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by Andrea Doyle | February 05, 2016
While the Zika virus is usually mild and of short duration, it is the responsibility of the incentive planner and the organization's security team to inform attendees of any particular hazards to personal safety and security presented by the destination.  

"While some organizations will move forward with events, general precautions -- wearing long sleeves/pants, staying inside with air conditioning, spraying clothing with repellant, and sleeping with mosquito nets -- can greatly reduce the risk of exposure to Zika," says Susan N. Losurdo, CMP, Global Meeting & Event Management and co-author with Deborah Scholar of Crisis Management Handbook: A Quick Reference Guide for Meeting Planners. "An organization may consider providing preventative items such as repellants and nets upon request and having medical staff onsite.  Alternatively, an organization could offer a hybrid option, where people can attend the event live or online if they are concerned about traveling.  This may be of particular interest to pregnant women who seem to be at the highest risk."

Should an organization feel it necessary to cancel/reschedule/move an event, contract clauses will need to be examined to insure financial protection. Work with hotel chains to move from one hotel to another property within the chain to minimize penalties, advises Losurdo.  

A wealth of information can be found on the Centers for Disease Control and Prevention (CDC) website: cdc.gov/zika/. Here you can find resources like FAQs and fact sheets/posters that an organization would find helpful. These tools can be used to communicate to attendees in preparation for travel and while onsite.  

One of the most important items to have on hand when meeting in areas with Zika is insect repellent containing DEET, as it is extremely effective at keeping mosquitoes away. Make sure such repellent is placed in your group's rooms and included it in your pre-departure packages.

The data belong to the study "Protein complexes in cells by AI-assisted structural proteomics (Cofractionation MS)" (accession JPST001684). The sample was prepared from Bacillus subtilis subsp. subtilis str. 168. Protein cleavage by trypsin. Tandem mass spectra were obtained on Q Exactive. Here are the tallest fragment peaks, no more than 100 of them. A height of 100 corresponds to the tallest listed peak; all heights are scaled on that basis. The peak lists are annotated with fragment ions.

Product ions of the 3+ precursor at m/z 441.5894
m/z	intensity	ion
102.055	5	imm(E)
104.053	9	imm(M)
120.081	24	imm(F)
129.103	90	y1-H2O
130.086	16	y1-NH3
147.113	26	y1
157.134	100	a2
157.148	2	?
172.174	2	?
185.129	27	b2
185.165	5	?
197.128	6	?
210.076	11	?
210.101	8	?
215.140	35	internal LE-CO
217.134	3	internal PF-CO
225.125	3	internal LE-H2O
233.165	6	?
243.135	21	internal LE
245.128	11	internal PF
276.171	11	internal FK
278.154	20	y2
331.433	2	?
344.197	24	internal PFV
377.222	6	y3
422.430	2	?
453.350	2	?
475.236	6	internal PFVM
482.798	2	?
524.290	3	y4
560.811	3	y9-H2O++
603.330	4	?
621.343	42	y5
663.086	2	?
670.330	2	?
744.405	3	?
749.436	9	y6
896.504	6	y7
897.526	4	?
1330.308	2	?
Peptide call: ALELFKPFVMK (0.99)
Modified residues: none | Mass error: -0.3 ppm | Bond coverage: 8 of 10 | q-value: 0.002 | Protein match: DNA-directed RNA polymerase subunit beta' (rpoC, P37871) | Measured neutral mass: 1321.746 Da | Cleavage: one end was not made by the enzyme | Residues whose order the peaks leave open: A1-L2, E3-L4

The CDC recommends using Environmental Protection Agency (EPA)-registered insect repellents -- a list can be found on the CDC's Zika page -- as all EPA-registered insect repellents are evaluated for effectiveness. Advise clients to follow the product label instructions on the repellent, reapply as directed several times per day and if also using sunscreen, apply it before the repellent.

Resorts by and large are totally dependent on tourism and most have robust mosquito prevention procedures in place. "People should still participate in events but proceed with caution and make the necessary adjustments," says Dr. Robert L. Quigley, senior vice president and regional medical director, Americas Region, International SOS, an organization that provides medical, clinical, and security advice and assistance to organizations with international travelers and/or operations. "It's imperative that participant risk mitigation is taken into consideration." All companies have a Duty of Care, a moral and legal obligation to protect their employees from risks like Zika, he adds

Andrea Gold, president of Tucson, AZ-based Gold Stars Speakers Bureau, and a MeCo moderator has been sharing news reports with the MeCo community (MeetingsCommunity, a Google listserv) to ensure its members are well informed.

"If you are meeting in any country on the Zika list, start looking at registration changes, travel arrangements, cancellations, and room block impacts, for starters. Determine your policies and shore up your risk management in this force majeure type of situation, as it certainly is something out of your control," says Gold. "Most likely some of your fellow staff, attendees, and perhaps speakers, will be challenged by this turn of events to make personal decisions because of Zika--that is, regarding travel and attendance at locations outside the of USA. Also double-check the status of the local staff and vendors, if meeting in areas affected by Zika."

Here are other key best practices for prevention and risk management in the effort to keep your attendees from contracted Zika.

* Facts about prevention and risk controls should be readily available so attendees understand all the nuances of the Zika virus.
* Find out what actions your hotel or resort is taking. Make sure they have screens on all windows and no standing water, a breeding ground for mosquitoes, on site. Do they drop nets in the evening?
* Encourage attendees to wear long-sleeved shirts and long pants.
* Unlike mosquitoes that carry malaria that are active in the evening, mosquitoes that spread Zika virus bite mostly during the daytime. Inform participants of this fact.
* Stay in places with air conditioning or that use window and door screens to keep mosquitoes outside.
* Sleep under a mosquito bed net if you are overseas or outside and are not able to protect yourself from mosquito bites.
* Treat clothing and gear with permethrin or purchase permethrin-treated items.
* Consult your doctor before and after traveling to affected areas for the most up to date counsel.